A retrospective evaluation of the use of B-domain deleted recombinant Factor VIII (ReFacto®) administered by continuous infusion during surgical procedures
Abstract number: P1641
Schulman* S., Roussel-Robert V., Stieltjes N., Negrier C., Reynaud§ J., Villar¶ A., Pouzol P., Savidge** G. F., Altisent C., Auerswald§§ G.
Hôpital Cochin, France; Hôpital E Herriot, France; §Hôpital Nordf, France; Hôpital Robert Debre, France; ¶Hospital de la Paz, Spain; Hospital Vall d'Hebron, Spain; *Karolinska Hospital, Sweden; **St Thomas' Hospital, UK; §§Zentralkrankenhaus, Germany
Delivery of FVIII by continuous infusion (CI) maintains plasma concentrations constantly above the minimum levels needed for effective hemostasis. Compared with bolus delivery, it provides improved safety and reduces FVIII consumption. This retrospective multicenter study evaluated the efficacy and safety of B-domain deleted recombinant FVIII (ReFacto®, moroctocog alfa) administered by CI during surgical procedures in patients with hemophilia A. Fifteen patients aged 466 years who received >=5 consecutive days of treatment with ReFacto during 19 surgical procedures (16/19 in patients with severe hemophilia A and 15/19 orthopedic) were evaluated. All patients had previously received FVIII or other blood products. One patient had a history of FVIII inhibitors, although his preoperative inhibitor status was negative. Baseline virology was positive for HIV or hepatitis A, B or C in 8/19, 9/19, 15/19 and 15/19 procedures, respectively. During the 19 procedures, patients received a preoperative bolus dose of ReFacto (median 53 IU kg-1[2379 IU kg-1]) followed by CI ReFacto 10 000173 160 IU over 535 days. Continuous infusion was administered using a minipump (16 procedures) or syringe pump (3 procedures) via a peripheral (14 procedures) or central (5 procedures) venous catheter. Additional bolus ReFacto was administered in 11 procedures and blood products in 8 procedures. Surgeons rated as easy or very easy both (1) the preparation of ReFacto for CI in 17 procedures and (2) its ease of handling during infusion in 16 procedures. They assessed the hemostatic outcome as excellent or good in 14 procedures. Sixteen nonserious adverse events (11/16 nondrug related) were reported in 7 patients. Two patients experienced a total of 4 serious adverse events (bleeding or postoperative anemia), which were possibly treatment related. There were no reports of inhibitor development. Compared to their previous experience with FVIII bolus dosing, surgeons rated the efficacy of ReFacto CI to be comparable or superior in 14 procedures (no data: 5 procedures), with less or comparable consumption of ReFacto in 14 procedures (no data: 4 procedures), and lower or comparable treatment costs in 14 procedures (no data: 5 procedures). These data suggest that CI of ReFacto appears to be effective and convenient to use during surgical procedures in patients with hemophilia A.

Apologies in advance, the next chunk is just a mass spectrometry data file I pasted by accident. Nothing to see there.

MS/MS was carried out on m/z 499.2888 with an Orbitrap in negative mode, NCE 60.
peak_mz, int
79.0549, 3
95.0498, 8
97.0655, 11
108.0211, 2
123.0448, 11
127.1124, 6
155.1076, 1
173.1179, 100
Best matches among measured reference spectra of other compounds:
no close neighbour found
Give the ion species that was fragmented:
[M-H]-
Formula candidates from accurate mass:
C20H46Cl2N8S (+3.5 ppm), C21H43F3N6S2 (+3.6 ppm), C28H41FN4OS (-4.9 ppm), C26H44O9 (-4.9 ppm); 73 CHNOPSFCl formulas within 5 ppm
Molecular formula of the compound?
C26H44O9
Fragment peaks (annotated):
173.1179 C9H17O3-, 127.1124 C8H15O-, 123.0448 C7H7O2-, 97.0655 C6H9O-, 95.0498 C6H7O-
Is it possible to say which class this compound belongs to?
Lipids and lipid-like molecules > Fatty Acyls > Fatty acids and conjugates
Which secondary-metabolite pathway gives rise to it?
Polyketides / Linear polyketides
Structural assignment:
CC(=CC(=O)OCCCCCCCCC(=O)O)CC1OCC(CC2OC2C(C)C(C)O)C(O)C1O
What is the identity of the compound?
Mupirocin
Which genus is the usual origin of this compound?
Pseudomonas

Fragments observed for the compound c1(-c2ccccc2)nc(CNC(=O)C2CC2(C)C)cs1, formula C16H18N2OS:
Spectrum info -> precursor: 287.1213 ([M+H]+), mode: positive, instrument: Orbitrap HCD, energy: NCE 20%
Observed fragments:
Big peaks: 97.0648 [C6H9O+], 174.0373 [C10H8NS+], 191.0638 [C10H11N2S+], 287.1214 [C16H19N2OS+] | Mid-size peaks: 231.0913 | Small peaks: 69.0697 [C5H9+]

To cite this abstract use the following format:
Journal of Thrombosis and Haemostasis 2003; 1 Supplement 1 July: abstract number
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